We all know that acts of violence have risen by 432% since 2001 on Quebec's private networks, and that, at present, over 80% of acts of violence are broadcast before 9 p.m. That is why Association T.R.O.P.-P.E.A.C.E has worked in the schools and with parents for the last 18 years in a public education campaign, to get them to think about what they are absorbing from their screens, whether on television, in video games or on the Internet.
We have formed a partnership devoted to this important and necessary mission: the Optimist clubs of Quebec and eastern Ontario, the Knights of Columbus and the CSQ in Quebec.
Nothing tangible was done by the appropriate authorities, and so we had to make our own efforts to achieve a better society. You know, as do we, that our young people are the most vulnerable victims, and that massacres like what happened at the Polytechnique have been almost everyday occurrences in our neighbour to the south, and even here in Canada.
Association T.R.O.P.-PEACE—T stands for Travail, R for Réflexion, O for Ondes, P for Pacifiques, P for Positive, E for Entertainment, A for Alternatives, C for Children and E for Everywhere—understands the clear negative effects of violence on television, and endorses the brief filed with the United States Congress in June 2000, in which those effects are identified and proved by physicians, pediatricians, psychologists and psychiatrists.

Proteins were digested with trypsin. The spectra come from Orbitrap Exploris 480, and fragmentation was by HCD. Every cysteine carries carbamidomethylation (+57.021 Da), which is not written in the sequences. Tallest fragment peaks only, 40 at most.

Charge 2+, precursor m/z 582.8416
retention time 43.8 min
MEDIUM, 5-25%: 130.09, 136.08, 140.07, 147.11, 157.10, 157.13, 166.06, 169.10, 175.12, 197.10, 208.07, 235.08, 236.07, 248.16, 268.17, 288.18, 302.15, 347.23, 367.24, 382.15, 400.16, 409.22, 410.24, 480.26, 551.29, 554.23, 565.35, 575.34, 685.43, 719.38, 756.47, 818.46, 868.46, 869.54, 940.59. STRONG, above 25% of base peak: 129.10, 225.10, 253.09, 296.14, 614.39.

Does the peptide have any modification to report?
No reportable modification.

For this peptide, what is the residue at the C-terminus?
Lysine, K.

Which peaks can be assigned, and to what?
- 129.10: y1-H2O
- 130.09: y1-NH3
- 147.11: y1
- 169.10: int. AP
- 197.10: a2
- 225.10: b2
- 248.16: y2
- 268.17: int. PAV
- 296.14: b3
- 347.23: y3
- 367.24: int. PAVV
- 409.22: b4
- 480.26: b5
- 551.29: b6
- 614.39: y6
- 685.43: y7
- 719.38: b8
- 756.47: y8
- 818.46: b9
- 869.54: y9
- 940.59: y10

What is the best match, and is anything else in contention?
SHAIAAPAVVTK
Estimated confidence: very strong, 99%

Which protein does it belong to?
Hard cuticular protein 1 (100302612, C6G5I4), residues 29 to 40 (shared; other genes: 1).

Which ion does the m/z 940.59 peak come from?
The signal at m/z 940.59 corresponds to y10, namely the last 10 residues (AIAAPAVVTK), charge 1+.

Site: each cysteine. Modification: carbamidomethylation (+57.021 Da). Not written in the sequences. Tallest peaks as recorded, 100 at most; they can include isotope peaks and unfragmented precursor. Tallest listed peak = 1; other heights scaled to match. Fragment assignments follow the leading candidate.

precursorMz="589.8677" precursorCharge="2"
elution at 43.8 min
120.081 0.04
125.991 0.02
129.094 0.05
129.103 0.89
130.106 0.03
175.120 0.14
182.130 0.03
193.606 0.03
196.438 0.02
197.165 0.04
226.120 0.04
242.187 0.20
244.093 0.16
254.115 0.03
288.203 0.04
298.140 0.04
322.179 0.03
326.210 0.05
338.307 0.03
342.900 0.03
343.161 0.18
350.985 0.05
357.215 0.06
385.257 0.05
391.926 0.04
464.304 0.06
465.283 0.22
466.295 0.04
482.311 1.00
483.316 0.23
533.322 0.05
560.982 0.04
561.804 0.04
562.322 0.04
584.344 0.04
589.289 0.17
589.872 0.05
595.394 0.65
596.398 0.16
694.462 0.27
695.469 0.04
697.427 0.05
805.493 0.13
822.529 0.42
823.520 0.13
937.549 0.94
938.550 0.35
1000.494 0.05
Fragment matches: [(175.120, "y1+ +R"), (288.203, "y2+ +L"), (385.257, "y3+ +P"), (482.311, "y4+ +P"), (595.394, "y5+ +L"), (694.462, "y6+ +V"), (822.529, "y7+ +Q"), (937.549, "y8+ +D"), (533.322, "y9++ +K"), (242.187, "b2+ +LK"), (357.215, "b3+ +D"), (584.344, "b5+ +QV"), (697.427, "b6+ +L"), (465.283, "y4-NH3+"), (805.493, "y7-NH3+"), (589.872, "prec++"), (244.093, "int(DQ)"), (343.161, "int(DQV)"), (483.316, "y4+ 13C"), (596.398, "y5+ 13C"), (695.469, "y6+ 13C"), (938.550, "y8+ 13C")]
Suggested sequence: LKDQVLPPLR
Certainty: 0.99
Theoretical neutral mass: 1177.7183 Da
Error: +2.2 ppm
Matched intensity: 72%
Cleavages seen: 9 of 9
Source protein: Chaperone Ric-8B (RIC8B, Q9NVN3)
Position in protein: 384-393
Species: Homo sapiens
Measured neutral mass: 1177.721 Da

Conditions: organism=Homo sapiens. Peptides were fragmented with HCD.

They joined forces to say that violence on television leads to an increase in youth violence. Over a thousand studies have established the cause and effect relationship between exposure to violence on television and aggression in some children.
We are not specialists, but like thousands of parents and educators we have met over the last 18 years, we believe that television violence invades children's imaginations, heightens their fears, interferes with their academic learning and contributes to higher crime rates later. Violence on television contributes to desensitizing children to real violence and the suffering of victims.
Regulating violence on television does nothing to hinder the artistic expression of the creative community. This is not censorship. But we believe that the existing legislation should be amended to regulate the times at which violent programming may be broadcast, to protect our children.